Over the famous Ponte della Libertà, the bridge linking the mainland to Venice, is where the race usually heats up. This year, Shami pushed the pace at 36 kilometres, pulling clear from Ingargiola and Lokira. The Qatari built a 36-second gap with three kilometres to go, which secured the comfortable win. In the final two kilometres, the most challenging part of the course marked by its 13 bridges, Lokira dropped Ingargiola to take a well-deserved runner-up spot, improving on his previous best of 2:11:24 set during his victory in Padua last April.
"The bridges were more difficult than I thought because they were slippery," said Shami, who was also crowned the World Military champion. "I was not in my best form because of a muscle injury," Shami added.
Said Renato Canova, Shami's coach: "Shami has the potential to emerge as a great marathon runner, but he cannot run too many races because he is a injury-prone athlete. This year he ran just two races before Venice. He won in Vienna, but after the Vienna marathon he had some injury problems which forced him to bypass the World Championships in Helsinki. For this reason he trained for the World Half Marathon Championships in Edmonton, where he made the mistake of celebrating too early before crossing the finish line and was edged out by Fabiano Joseph. He returned to Kenya to prepare for Venice. Shami has a great future. We are planning the Boston marathon next April. I think he can go there to win."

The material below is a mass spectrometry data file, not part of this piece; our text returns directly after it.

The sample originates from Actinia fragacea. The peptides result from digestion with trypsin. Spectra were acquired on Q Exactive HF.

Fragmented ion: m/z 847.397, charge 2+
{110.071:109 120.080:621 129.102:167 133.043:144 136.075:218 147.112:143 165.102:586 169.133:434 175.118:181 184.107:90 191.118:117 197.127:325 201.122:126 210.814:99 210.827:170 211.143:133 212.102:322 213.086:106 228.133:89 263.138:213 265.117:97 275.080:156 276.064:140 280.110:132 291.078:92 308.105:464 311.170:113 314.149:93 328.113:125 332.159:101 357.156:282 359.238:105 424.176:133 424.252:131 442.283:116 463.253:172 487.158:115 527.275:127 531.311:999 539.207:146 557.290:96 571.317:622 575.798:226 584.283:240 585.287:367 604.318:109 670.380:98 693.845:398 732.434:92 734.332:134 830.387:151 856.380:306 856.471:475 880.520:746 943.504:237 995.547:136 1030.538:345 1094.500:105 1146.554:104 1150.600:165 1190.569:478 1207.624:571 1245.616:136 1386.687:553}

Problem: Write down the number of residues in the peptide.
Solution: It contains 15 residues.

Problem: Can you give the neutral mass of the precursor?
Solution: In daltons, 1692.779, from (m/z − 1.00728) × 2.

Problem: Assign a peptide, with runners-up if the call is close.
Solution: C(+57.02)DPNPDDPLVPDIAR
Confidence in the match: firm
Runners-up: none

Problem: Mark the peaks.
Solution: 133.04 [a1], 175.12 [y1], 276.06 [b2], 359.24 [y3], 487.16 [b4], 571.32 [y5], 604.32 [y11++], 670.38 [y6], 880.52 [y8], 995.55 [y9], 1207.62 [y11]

Hailing from a large family of eight siblings, Shami was born near Baringo, Kenya, but switched allegiance to Qatar in March 2005. "We don't know exactly how old he is," Canova added, "but very likely he is 25."
With his third place finish, Ingargiola took the silver medal in the World Military Championships portion of the race, leading Italy to the team title ahead of Qatar and Brazil.